Employability on a Budget

By Owen Firth on August, 18 2021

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Owen Firth

Owen is the founder and CEO of Readygrad and is a passionate advocate for graduate employability. He and the Readygrad team are focused on changing the lives of graduates through employability training and work experience opportunities. Prior to Readygrad, Owen co-founded and ran Gradability and Performance Education, both dedicated to improving career outcomes of international students. His earlier career included starting a recruitment business, finance roles in IT and PwC. Owen has an MBA from AGSM and is a Chartered Accountant.

Right now, we are seeing a huge three-way challenge in Graduate Employability.

  • Graduates are facing the toughest job market since the 1990’s recession (SMH 18th Oct 20)
  • Prospective students are increasingly focused on return on investment and have easy access to employment outcome ratings (eg compared.edu.au)
  • Budgets and resourcing for Careers and Employability have mostly been cut in the wake of border closures impacting international student enrolments

So how do you provide the increased support and experiences graduates need to compete in a tougher market with LESS budget and resources? Well here are some ideas that will hopefully help as you try to solve this in your institution.

  1. Internship Sourcing Skills

With greater demand for work experience and less resources to deliver and manage placements, the need for students to source their own is increased. But this is hard and nerve-wracking for students. So it is critical that we arm them with strategies and confidence in sourcing work experience and how to make the most of it when they succeed.

  1. Group Projects

Not a new concept but a great way to maximise the reach from one industry experience. These can range from a team of 6 students working on a live employer project to larger-scale “business hacks” with 100 students working on different aspects of a real business challenge. These projects can also be captured and repeated in other live activities or via online learning.

  1. Student Employability Ambassadors1

Student ambassadors are selected and trained to run workshops and seminars on key aspects of preparing for the job market using pre-defined content. This allows one-to-many scaling of delivery and provides unique peer insights and experience sharing. It is also a great development opportunity for the chosen ambassadors.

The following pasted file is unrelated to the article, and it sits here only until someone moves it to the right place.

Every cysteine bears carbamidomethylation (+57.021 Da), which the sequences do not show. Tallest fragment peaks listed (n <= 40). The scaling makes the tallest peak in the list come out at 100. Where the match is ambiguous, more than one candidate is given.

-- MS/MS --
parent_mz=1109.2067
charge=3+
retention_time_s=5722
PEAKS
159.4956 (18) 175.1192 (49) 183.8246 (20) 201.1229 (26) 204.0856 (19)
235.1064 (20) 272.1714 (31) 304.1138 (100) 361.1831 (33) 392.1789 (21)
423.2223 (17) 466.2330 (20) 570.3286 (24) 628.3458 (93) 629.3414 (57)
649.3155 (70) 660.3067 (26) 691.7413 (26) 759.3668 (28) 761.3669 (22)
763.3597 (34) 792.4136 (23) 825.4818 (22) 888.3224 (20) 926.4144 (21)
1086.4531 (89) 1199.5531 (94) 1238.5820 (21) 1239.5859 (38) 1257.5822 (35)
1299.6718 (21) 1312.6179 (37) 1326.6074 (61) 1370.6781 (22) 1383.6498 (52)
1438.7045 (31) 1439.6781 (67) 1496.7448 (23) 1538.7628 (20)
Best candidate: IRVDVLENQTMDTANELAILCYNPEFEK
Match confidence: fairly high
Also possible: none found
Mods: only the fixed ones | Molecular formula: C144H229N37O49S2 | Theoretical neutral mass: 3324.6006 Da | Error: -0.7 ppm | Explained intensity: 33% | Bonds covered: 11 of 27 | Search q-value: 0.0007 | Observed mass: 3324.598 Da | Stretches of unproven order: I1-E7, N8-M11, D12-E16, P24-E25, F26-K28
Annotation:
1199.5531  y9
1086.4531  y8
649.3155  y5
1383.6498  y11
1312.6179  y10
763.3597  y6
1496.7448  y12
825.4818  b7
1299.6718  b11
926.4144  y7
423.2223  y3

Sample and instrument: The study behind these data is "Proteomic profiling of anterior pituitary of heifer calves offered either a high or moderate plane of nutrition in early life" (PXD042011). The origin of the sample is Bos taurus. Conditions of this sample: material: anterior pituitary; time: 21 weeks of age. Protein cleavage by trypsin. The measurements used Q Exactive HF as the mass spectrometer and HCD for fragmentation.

1. Employability Webinars

Naturally, these have been very popular recently as a way to engage large numbers of students at home. We have found a series of bite-size sessions to be attractive and effective, but equally, we have participated in some brilliant multi-day careers events. Involvement of industry partners and experts typically increases attendance and relevance.

  1. Train the Trainer

If you are relying on internal resources to deliver employability training programs and support to students, budget might be best spent on ensuring your teams are up to date on the market, recruitment processes, and strategies for students to stand out. Graduate recruitment is going through some significant changes right now.

  1. Employer-funded Programs

The ultimate answer to delivering more with less budget…get an employer to pay for it! Sounds like a fantasy but we are currently in discussions with a number of large employers about this very concept. They are looking for new and deeper ways to engage with students beyond the 5-minute careers fair connection. What better way than with something that adds real value to student employability.


We hope this gets your creativity flowing as we all need to be more creative right now. If you need any help with the design or delivery of any of these or other employability initiatives, we’d be very happy to work with you. We have solutions in all of these areas and more!


Or if you have any comments on this article or other creative ideas, we’d love to hear them. You can submit your comments below or contact our Education Partnerships Manager: Katherine.underwood@readygrad.com.au.



Owen Firth

Chief Employability Officer


1. Thanks to Kylie Ebert at Macquarie University for this great concept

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